I’m speechless. Our baby girl LOVES this sweet smelling formula milk- she sleeps through the night when I gave it to her! But she’s back on the boob 100% now that we’re home in Sydney.
Week 2: we stayed in yet another icon of Tokyo- Keio Plaza in Nishi-Shinjuku.
Quite retro- kinda 70’s. And the rooms all had a smoky cigarette smell- well, besides rice, the ciggy is a staple of the Japanese diet. Really. Let's be honest here.
This was the most hectic week of our visit. I don’t know- maybe because Keio Plaza is more of a business traveller’s hotel than a luxury hotel. There IS a sterile, alienating atmosphere within this 1440 room city within a city. I wouldn't have liked to stay in and lounge around AT ALL, yet I wasn't eager to go outside the hotel each day to face the pulsating chaos that IS Shinjuku. There! My Lost In Translation experience is complete!
During a Japanese buffet breakfast at Kagari, I could overhear a bunch of Malaysian (I don’t think Singaporeans talk like this, in my experience) engineers/project managers/developers in their ill-fitting polyester suits talking about a project and basically criticizing their Japanese consultant counterparts. As with many Malaysian mega projects since time inmemorial, there are always numerous foreign consultants- and you have to travel to meet them for “workshops” in Japan. Anyway, these Malaysians (chinese, from what I can hear) waxed lyrical about the utopian-ness of these projects and how far-sighted the planning was. (That’s why I don’t think they’re on about Singapore, y’all) We look like any other young family on holidays to anybody- but my husband and I have been there and seen it, we just rolled our eyes.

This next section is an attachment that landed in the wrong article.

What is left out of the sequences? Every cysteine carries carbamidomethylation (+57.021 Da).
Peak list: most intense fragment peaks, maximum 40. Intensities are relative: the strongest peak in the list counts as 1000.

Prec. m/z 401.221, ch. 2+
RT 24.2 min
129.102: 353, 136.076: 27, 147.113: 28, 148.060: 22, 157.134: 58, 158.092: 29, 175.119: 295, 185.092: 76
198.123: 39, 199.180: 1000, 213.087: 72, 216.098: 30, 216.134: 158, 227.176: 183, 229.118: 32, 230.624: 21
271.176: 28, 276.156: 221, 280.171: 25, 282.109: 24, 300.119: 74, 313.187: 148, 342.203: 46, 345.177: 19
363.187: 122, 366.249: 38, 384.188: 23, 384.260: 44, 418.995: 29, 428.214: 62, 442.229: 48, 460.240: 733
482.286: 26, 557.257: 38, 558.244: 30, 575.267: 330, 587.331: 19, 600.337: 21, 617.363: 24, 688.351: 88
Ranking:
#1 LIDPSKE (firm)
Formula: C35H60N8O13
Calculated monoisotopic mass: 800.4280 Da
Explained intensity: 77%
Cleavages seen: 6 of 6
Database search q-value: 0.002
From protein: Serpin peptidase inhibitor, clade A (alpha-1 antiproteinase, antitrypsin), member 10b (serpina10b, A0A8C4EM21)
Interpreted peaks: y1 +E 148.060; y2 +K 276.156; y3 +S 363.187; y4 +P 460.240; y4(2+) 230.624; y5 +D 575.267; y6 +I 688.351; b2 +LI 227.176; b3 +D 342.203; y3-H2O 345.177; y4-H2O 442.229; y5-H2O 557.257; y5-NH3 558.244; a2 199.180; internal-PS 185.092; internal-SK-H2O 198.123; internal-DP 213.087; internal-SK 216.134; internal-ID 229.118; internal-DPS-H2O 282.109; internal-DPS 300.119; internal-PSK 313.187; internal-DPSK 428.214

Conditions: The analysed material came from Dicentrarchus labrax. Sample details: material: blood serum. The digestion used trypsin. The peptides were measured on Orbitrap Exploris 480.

We also caved in again and called for a babysitter twice this week: first time was so that we could head to the hotel bar, Polestar at the 45th floor of Keio Plaza. Breathtaking view and friendly bar staff. Bottles are arranged at the transoms so that the view is not obscured. Seems to complement the verticality of the skyline in Nishi Shinjuku.
At Polestar, the bar is sunken- bartenders do all their mixing and blending a full metre below us- we can actually see the tops of their heads! They have to climb up a full metre to reach the platform where they serve drinks to us. Assuming this is so that patrons can enjoy uninterrupted views
The second time that the babysitter came around was for us to head over to Kabukicho and Ni-choume. Again, I didn’t take any pics. Looked to us like there were some places there that served great food at very reasonable prices. Walking in heels was killing my feet.
Where do you get nappies in Japan?
That question ever even entered my mind until now. We spent 2 days desperately asking each kombini (Lawson stores- why oh why do you not stock them?) for omutsu as our supply of Huggies dwindled down to 1. As anyone with a 4 month old baby knows, that could mean your situation could go down the shitter any second now.